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ARLINGTON, Virginia Patients who communicate effectively with their healthcare providers are more likely to comply with their treatment for hardened arteries, according to a new study.

Those with good communication with their providers were 52 percent more likely to report using prescribed cholesterol-lowering statin drugs and 26 percent more likely to report taking aspirin, researchers said Monday at the American Heart Association’s Quality of Care and Outcomes Research Scientific Sessions 2017. They were also 41 percent less likely to go to the emergency room.

In comparison, those who reported poor communication with their healthcare providers were twice as likely to report poorer outcomes and spent $1,243 more in healthcare costs.

In interviews with 6,810 adults with atherosclerosis, researchers asked questions such as: “How often did your healthcare providers show respect for what you had to say?” and “How often did healthcare providers spend enough time with you?”

“A patient’s beliefs about their illness, their perception of the healthcare system, the extent to which a physician fulfills the patient’s requests and other obstacles can make it a challenge for patients and providers to connect,” said Victor M. Okunrintemi, M.D., M.P.H., a researcher at Baptist Health South Florida in Miami.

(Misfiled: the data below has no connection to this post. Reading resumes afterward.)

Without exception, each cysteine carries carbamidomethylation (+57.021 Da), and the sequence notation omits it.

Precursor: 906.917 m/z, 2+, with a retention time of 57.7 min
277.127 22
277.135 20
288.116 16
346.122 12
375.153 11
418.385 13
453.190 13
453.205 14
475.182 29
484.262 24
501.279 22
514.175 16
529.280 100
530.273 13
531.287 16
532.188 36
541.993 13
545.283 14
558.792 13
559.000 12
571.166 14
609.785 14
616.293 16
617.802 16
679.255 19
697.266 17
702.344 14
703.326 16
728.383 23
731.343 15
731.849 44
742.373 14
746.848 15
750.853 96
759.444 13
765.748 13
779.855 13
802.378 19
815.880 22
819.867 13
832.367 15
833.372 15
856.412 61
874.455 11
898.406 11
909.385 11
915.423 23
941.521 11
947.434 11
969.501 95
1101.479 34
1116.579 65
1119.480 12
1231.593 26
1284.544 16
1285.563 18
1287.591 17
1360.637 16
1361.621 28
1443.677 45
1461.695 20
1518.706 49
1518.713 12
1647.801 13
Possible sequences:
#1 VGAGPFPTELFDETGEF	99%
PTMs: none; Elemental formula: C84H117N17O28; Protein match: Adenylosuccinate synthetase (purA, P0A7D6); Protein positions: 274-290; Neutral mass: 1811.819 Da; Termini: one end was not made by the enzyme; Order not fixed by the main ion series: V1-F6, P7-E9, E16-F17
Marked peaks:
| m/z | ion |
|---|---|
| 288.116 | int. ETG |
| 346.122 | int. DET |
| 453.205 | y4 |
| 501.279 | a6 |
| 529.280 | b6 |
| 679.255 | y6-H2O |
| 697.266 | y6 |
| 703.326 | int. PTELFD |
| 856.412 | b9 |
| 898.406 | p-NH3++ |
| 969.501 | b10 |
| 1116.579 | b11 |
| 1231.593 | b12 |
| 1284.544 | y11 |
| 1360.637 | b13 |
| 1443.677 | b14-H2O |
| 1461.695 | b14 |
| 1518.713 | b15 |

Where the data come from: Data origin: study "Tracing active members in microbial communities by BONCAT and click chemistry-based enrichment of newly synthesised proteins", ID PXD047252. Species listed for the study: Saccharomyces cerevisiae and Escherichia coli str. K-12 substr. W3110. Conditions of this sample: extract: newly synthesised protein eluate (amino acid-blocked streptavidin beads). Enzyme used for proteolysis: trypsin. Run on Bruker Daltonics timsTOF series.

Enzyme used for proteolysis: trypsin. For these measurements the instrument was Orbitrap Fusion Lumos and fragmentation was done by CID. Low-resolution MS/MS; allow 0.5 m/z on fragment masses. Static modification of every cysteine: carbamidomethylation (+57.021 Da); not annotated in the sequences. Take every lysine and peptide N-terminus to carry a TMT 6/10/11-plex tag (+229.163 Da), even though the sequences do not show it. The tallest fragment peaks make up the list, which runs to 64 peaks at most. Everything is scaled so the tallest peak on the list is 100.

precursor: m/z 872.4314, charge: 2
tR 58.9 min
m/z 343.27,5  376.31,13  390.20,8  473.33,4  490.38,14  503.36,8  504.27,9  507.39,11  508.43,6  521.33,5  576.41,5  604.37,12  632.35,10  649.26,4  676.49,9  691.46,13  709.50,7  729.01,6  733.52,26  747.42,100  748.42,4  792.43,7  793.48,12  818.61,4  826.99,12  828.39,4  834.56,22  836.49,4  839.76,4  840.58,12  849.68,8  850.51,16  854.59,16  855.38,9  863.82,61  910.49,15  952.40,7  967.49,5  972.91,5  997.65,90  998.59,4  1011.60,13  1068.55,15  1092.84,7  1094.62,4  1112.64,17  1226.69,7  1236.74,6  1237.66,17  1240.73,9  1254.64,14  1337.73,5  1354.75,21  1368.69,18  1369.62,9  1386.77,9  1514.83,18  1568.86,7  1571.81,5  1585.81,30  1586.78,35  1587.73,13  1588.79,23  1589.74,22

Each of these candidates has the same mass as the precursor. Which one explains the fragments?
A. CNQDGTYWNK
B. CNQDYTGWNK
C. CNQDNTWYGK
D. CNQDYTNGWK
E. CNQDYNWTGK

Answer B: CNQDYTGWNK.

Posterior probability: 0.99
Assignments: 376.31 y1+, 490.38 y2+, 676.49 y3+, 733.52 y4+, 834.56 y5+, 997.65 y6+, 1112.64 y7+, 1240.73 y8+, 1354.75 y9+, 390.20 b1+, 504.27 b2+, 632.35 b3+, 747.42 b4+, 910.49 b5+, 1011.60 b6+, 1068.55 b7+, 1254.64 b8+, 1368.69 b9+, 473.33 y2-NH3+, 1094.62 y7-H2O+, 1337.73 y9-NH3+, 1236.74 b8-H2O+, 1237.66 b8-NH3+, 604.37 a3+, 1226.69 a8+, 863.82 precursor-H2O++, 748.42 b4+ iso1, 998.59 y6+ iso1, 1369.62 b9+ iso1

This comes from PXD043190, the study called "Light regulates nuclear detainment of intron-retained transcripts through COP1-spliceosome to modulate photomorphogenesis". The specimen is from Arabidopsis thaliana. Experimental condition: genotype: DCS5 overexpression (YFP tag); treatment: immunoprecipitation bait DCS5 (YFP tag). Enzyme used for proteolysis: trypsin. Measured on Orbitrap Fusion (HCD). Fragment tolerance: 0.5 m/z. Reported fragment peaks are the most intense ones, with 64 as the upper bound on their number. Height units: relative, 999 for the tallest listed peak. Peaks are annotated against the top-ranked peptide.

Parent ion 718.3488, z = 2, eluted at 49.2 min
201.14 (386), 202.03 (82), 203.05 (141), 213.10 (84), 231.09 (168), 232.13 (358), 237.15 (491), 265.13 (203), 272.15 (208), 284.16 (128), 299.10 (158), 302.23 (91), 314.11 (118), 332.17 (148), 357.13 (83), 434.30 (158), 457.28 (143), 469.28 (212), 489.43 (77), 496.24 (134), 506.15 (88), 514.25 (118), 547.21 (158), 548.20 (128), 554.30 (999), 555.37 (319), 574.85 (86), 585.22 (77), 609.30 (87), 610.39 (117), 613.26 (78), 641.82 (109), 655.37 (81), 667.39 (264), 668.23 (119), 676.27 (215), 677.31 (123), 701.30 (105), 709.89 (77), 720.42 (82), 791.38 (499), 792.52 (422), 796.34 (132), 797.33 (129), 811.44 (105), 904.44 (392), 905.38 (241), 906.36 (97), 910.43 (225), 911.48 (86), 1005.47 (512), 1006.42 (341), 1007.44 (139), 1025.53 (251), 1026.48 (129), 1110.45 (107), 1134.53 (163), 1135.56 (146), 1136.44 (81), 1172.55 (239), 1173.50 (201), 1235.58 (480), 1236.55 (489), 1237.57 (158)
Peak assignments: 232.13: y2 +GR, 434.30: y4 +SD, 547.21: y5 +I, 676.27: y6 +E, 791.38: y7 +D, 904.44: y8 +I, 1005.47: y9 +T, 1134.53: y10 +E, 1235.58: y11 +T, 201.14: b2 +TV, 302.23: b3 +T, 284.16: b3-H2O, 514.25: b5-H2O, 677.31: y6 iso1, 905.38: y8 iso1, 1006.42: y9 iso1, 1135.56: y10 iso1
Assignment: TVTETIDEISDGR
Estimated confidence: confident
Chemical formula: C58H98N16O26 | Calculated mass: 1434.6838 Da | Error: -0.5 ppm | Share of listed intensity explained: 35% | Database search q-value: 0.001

“One cannot say for sure how communication exactly influences health outcomes. However, optimal communication between patients and their healthcare providers may yield better understanding of the medical condition, build trust and confidence, motivate patients and promote adherence to medication which could improve patients’ health status while reducing the need for unnecessary health resource utilization, which can lower healthcare expenditures.”